Power & Market

This is What Privilege Looks Like

Imagine a form of almost magic money, one that everyone around the world needs and thus wants more of. Imagine that money being held in large quantities by central banks and commercial banks all around the world, and also lent out as the default denomination for most debt instruments. Imagine that money being used almost exclusively by governments, businesses, and individuals across the globe when buying oil and settling international transactions. Imagine that money being issued at the whim of one government’s central bank and Treasury, yet used and accepted in exchange for real goods and services worldwide. Imagine that same government being able to wildly overspend, borrow money, and pay it back at exceedingly low interest rates--again using money it alone produces. And finally imagine a political arrangement that perpetuates it all, created against the backdrop of an emergent postwar order led by a dominant new military and nuclear superpower? 

We might call that entire arrangement “privilege,” which is exactly what every American paid in US dollars (and holding assets denominated in US dollars) enjoys even today.

Henry Hazlitt, then a top financial columnist for The New York Times, had no illusions about what the Bretton Woods agreement of 1944 would mean. He knew it created an ersatz gold standard, gave the US undue influence in world affairs, and would lead to destructive inflation and the end of anything resembling sound money in the global  economy. Worst of all, he saw how Bretton Woods connected all the major governments and central banks around the world in an unholy monetary union, one where judicious and prudent control of nominally sovereign currencies would handicap those currencies against the US dollar.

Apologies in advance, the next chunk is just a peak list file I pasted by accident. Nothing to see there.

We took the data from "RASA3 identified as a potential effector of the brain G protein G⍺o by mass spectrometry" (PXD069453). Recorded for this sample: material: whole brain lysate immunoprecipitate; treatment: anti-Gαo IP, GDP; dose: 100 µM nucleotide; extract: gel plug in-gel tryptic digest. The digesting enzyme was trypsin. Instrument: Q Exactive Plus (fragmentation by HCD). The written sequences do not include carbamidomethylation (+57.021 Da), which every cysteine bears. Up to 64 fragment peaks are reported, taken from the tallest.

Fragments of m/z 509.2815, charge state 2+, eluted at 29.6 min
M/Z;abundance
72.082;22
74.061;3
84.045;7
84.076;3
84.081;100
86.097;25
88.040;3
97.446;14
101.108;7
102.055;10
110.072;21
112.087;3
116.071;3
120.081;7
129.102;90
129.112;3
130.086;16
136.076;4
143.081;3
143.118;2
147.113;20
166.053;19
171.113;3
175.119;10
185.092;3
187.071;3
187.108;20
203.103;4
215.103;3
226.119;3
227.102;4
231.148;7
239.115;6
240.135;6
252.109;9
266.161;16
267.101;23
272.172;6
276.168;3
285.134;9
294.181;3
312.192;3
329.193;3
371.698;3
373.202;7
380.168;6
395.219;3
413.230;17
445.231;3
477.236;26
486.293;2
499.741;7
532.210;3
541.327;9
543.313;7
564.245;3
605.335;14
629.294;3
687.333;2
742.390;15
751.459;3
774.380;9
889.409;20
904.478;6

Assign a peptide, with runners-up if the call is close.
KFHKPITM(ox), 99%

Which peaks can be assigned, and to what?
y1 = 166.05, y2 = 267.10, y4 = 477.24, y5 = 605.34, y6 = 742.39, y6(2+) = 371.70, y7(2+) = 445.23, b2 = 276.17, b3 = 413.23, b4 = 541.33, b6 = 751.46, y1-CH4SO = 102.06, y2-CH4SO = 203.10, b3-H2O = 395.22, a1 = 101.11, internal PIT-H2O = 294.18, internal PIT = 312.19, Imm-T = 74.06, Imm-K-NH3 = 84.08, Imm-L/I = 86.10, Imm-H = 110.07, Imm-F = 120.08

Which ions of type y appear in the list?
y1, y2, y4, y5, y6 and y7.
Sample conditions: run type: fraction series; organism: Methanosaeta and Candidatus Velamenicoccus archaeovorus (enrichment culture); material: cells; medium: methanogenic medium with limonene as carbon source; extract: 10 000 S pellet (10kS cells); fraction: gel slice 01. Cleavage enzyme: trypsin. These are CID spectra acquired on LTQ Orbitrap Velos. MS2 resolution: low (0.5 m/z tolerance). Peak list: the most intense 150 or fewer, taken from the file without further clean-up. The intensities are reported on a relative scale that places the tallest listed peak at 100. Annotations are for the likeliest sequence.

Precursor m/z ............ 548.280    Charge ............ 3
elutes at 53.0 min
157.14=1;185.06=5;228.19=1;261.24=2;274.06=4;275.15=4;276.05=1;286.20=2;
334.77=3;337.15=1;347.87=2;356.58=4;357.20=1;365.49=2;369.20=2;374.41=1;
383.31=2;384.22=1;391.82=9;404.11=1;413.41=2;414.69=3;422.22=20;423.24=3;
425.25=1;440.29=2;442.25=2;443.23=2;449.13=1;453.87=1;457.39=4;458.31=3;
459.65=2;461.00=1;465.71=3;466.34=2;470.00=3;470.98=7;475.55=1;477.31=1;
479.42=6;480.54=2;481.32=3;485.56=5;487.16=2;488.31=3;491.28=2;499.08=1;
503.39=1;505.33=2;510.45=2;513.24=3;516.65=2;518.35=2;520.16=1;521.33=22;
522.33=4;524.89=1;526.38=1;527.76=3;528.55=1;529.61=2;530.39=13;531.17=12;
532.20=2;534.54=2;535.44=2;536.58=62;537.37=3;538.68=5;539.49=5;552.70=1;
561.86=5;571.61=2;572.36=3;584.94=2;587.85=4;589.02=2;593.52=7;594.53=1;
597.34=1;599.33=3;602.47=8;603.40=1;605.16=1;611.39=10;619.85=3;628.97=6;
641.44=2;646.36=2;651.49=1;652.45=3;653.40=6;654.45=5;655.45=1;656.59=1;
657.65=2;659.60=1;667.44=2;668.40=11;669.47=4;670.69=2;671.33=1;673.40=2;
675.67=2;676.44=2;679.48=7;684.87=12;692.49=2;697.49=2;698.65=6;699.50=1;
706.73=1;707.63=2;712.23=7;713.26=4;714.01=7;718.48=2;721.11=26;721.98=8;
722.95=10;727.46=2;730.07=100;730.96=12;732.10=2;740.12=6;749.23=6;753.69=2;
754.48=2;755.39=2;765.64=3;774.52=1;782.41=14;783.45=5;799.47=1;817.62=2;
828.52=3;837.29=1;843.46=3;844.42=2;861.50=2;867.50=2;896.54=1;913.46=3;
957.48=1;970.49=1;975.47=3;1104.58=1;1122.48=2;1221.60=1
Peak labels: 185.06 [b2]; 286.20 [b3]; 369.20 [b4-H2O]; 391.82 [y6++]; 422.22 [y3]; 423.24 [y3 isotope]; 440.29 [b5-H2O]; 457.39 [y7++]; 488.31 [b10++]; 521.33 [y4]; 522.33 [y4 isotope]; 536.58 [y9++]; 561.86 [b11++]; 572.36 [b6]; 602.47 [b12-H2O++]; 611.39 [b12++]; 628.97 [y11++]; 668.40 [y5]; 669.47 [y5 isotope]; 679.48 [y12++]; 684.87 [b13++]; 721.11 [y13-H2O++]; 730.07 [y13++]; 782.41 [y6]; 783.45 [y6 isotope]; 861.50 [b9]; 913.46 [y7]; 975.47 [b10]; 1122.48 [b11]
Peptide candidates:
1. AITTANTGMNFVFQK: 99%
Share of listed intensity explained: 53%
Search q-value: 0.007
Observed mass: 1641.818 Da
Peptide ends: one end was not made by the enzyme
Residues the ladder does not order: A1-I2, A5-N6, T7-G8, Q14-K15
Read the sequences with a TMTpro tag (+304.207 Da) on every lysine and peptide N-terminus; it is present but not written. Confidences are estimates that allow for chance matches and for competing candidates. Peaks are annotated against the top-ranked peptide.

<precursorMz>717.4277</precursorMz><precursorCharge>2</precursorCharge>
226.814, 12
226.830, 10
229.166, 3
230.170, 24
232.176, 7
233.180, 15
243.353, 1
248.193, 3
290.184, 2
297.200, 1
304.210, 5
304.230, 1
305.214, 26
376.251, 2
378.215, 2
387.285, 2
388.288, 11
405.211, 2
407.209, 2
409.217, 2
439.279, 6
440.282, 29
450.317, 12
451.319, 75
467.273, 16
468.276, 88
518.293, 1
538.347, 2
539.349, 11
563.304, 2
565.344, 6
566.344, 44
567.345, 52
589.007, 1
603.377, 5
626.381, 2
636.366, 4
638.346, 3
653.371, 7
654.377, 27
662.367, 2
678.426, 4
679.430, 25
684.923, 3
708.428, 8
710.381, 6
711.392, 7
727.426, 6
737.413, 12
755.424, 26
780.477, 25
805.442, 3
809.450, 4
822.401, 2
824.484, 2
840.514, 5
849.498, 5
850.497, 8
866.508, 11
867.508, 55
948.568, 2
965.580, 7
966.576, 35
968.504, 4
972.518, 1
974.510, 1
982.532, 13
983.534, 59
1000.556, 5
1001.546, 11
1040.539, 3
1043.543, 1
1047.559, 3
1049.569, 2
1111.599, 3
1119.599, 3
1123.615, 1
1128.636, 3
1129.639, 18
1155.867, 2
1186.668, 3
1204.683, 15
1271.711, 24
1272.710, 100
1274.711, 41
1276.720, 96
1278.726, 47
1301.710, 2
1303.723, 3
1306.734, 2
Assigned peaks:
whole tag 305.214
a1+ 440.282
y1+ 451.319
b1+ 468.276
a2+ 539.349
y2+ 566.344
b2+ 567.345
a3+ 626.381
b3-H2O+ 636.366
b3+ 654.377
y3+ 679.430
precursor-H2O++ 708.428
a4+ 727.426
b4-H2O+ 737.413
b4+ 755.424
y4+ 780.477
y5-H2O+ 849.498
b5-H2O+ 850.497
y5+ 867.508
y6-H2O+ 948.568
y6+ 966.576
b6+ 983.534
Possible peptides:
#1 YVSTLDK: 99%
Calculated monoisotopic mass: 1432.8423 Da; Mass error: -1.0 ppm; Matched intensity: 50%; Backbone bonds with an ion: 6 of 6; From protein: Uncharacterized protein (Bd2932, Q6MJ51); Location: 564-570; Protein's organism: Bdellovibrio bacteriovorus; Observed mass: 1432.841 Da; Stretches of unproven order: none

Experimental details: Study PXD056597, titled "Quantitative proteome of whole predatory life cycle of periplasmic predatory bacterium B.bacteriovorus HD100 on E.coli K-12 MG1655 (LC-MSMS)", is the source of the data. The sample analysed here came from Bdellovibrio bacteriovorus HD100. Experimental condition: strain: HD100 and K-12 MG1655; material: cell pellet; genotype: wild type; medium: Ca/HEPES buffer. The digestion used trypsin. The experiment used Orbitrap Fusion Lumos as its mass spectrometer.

America, Hazlitt understood, could now export inflation. 

Under Bretton Woods, the whole world needed dollars like it once needed gold. Valéry Giscard d’Estaing, former president of France and onetime finance minister to Charles de Gaulle, called the post-Bretton Woods arrangement America’s “exorbitant privilege.” This privilege, he understood, would grant America economic power and prestige beyond what she actually deserved. For a few pennies the US Treasury could produce a $100 bill, but the rest of the world would have to exchange real goods and services for it.

What he could not have imagined, perhaps, is the military, geopolitical, and cultural power that would accrue to the US over the next half century. Under the unholy trinity of the Federal Reserve Bank, US Treasury, and US Congress, the American state rose to become the biggest and most powerful government in the history of humanity. No amount of fiscal profligacy is allowed to dampen the market for US Treasury debt, even as the spendthrift Congress ought to be treated like any banana republic and charged junk bond rates for high-risk investors.

What does it mean for the US dollar to be the world’s reserve currency? It means a privileged position for America in the world, and an unearned level of economic and material well-being. It puts other central banks in the uncomfortable position of holding vast US dollar reserves, and thus suffering if the dollar crashes-- even as their respective governments and people understand how damaging US dollar privilege is to them both economically and geopolitically.  It means having the full force of the US military and nuclear arsenal acting as a backstop to that privilege. And it means a form of de facto monetary interventionism around the world.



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